Tracks & GPS
New Zealand has a wealth of great places to ride and lots of those places are found through local knowledge, especially the more out of the way tracks. Now you have a place to share that knowledge and discover tracks from other riders.
Due to volume the tracks are divided into North Island and South Island sections. One each page you will find a Google Map that you can zoom in and out and the track will show up as a line on the map, underneath each map is also a altitude graph of the terrain. If you have a Garmin GPS you can download a 50 point or 250 point GPS track file to load into your GPS, according to your GPS’s capabilities.
To keep your Garmin GPS updated with the latest NZ road data visit the NZ Open GPS Project: http://nzopengps.org/
Each track page contains a brief overview of the track plus a quick review of the suggested skill level of the rider, track terrain type, river crossings etc. These recommendations are based on dry summer conditions, attempting to ride any of these tracks in winter or after a week worth of rain will significantly alter the difficulty level and rider experience and tyre requirements and track conditions cannot be predicted. For example, in mid-summer The Old Whangamomona Road is a bone dry dust bowl and can be ridden on any tyres in about 40 minutes by an intermediate skill level rider. In winter however the same track turns into a muddy quagmire due to it’s clay base and even the most extreme knobbly tyres are barely sufficient. The same trip in winter has taken 4 ½ hours to travel the ~18 kilometres from Whangamomona to the Bridge to Somewhere.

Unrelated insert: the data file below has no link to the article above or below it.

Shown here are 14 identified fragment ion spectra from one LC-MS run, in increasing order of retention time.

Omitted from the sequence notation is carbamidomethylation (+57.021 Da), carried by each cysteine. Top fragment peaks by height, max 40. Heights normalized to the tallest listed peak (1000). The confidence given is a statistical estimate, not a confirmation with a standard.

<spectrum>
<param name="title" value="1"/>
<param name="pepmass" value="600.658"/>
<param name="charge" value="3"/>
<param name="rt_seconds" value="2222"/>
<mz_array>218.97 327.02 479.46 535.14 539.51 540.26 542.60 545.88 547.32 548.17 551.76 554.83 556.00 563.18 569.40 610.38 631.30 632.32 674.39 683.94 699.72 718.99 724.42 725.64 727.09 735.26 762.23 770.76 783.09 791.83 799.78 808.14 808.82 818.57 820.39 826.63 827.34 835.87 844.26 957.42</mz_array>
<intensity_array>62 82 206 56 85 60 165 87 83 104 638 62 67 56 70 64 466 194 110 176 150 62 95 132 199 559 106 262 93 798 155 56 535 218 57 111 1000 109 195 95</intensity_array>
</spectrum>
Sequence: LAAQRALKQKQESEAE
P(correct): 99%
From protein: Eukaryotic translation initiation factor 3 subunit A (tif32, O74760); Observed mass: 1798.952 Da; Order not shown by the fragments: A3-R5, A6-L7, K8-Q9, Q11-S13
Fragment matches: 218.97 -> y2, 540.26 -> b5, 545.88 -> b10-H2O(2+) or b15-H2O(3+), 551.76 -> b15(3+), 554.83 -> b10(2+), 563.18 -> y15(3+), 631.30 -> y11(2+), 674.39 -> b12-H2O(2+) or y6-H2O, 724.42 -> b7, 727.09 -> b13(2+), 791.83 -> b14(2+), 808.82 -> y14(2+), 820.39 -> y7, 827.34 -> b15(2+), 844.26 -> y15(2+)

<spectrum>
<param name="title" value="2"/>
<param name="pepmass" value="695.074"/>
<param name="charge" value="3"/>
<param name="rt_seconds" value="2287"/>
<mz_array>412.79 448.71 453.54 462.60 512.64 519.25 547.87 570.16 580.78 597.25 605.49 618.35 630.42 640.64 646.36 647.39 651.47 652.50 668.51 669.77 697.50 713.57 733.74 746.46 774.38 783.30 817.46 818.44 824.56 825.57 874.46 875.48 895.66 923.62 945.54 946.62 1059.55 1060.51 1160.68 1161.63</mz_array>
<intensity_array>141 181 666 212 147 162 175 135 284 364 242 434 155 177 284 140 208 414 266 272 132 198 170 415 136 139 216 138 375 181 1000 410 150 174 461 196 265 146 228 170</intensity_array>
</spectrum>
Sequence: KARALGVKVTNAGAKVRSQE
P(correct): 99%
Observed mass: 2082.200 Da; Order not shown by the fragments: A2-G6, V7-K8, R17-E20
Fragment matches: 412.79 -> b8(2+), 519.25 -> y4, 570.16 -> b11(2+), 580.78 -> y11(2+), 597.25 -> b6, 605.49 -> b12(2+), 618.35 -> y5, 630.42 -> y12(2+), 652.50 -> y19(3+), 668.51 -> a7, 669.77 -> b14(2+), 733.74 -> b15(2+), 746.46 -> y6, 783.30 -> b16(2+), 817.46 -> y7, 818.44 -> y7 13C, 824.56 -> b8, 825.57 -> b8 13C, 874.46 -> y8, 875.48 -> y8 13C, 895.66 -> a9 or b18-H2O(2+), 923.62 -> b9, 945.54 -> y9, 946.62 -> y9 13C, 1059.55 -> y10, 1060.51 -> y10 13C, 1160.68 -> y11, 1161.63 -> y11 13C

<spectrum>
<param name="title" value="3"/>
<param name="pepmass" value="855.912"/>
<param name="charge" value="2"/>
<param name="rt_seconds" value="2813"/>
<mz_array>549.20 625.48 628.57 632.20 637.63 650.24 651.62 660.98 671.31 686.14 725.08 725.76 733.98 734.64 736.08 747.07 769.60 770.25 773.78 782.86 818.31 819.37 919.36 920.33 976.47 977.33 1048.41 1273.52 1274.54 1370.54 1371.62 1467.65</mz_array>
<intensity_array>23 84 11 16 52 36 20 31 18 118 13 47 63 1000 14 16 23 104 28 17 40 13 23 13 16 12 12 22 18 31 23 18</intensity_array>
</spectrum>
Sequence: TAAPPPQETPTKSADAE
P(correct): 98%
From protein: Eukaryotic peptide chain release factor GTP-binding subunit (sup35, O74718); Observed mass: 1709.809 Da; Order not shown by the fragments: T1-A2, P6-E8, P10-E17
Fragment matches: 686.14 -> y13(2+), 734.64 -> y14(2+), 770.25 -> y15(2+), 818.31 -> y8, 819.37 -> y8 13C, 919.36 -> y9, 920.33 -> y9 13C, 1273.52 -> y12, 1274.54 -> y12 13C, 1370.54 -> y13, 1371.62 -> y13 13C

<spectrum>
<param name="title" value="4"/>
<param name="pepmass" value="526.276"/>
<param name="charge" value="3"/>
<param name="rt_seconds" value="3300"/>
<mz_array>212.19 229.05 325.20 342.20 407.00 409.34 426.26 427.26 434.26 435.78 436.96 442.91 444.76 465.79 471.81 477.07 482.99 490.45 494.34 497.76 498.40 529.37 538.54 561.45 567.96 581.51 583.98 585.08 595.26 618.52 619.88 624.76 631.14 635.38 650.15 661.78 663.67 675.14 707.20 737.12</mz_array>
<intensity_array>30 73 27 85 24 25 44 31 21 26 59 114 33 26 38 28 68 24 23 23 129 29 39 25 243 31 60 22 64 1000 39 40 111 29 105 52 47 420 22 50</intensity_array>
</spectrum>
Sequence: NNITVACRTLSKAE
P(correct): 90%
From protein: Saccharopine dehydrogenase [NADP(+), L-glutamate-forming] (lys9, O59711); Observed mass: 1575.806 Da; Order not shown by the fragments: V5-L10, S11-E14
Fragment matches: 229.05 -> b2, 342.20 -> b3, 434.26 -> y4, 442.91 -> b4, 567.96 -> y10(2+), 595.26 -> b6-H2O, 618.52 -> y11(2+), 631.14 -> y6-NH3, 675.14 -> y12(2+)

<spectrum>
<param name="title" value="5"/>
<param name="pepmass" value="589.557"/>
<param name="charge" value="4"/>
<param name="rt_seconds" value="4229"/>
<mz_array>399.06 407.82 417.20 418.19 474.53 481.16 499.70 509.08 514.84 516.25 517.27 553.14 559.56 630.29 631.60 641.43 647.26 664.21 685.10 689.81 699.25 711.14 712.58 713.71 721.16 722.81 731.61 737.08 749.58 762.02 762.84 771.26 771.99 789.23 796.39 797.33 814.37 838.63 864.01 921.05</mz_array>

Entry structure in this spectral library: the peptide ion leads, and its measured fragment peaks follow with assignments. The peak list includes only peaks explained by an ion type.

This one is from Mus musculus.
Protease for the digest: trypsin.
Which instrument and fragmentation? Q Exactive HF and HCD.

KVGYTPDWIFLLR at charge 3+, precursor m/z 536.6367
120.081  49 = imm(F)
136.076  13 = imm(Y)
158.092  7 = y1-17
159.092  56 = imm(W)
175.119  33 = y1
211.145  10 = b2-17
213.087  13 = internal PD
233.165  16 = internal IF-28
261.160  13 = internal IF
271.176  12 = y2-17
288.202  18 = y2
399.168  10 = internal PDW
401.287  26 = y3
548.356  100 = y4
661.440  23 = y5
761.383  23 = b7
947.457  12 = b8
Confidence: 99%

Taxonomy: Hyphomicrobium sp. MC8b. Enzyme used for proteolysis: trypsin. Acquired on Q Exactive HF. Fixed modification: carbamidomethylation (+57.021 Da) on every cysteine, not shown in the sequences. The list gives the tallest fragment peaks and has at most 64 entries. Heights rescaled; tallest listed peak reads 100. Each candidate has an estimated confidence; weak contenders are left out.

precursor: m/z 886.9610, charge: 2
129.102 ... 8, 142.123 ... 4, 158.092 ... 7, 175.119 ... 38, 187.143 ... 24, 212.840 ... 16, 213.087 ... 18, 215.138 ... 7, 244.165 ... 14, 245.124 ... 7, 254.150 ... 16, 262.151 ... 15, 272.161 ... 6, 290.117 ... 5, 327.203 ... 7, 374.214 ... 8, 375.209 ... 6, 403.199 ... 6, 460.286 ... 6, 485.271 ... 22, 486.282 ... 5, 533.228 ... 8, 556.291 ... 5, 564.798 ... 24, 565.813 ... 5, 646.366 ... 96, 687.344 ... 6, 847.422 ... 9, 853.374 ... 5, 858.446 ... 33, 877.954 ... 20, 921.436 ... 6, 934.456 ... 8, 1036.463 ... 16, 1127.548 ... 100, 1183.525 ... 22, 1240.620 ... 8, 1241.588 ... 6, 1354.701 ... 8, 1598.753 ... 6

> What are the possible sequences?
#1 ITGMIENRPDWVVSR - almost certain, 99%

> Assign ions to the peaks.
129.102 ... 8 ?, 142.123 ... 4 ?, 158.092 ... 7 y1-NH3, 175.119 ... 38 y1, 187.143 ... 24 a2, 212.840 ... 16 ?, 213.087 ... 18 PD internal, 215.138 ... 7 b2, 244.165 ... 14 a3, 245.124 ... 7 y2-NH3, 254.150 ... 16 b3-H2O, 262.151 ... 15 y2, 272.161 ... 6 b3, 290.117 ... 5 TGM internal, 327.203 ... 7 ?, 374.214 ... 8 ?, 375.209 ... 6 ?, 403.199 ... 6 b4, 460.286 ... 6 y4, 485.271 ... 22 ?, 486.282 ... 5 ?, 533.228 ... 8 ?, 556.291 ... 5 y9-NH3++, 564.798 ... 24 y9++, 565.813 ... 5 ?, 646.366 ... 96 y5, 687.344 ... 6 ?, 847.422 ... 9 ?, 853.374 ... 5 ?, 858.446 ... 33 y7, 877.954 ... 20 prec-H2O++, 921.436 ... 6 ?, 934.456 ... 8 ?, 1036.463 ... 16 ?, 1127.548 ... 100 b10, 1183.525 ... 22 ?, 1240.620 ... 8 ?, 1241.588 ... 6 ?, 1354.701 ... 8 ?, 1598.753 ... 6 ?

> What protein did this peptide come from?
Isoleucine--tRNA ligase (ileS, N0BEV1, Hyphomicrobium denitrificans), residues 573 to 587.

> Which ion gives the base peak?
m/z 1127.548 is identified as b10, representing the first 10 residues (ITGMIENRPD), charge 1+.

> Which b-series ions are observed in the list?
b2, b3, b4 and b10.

On any ride each rider needs to be realistic of their capabilities, experience and skill level, the suitability of their bike for the track, and the tyres fitted to their bike.
It’s no fun for you, or your riding partners, if you are continually falling off or have exhausted yourself trying to pilot your bike through conditions that are beyond your current skill level, you have tyres fitted that are not suitable for the terrain, or you are riding a track that is not suitable for your bike due to it’s size and/or weight. Any of these could lead to you being stranded or having to leave your bike where it lies, or in a worst case scenario serious injury or death.
All tracks should be treated as 2 way roads and some cross private land. Riders should travel these tracks with consideration towards other users and their environment as there may be vehicles, stock or pedestrians at any time. Riders should be cautious not to disturb or aggravate stock and to stay on the track.
Some tracks also involve passing through gates. All gates should be left as found, usually closed, unless a specific notice advises to leave the gate in a particular state no matter how it is found.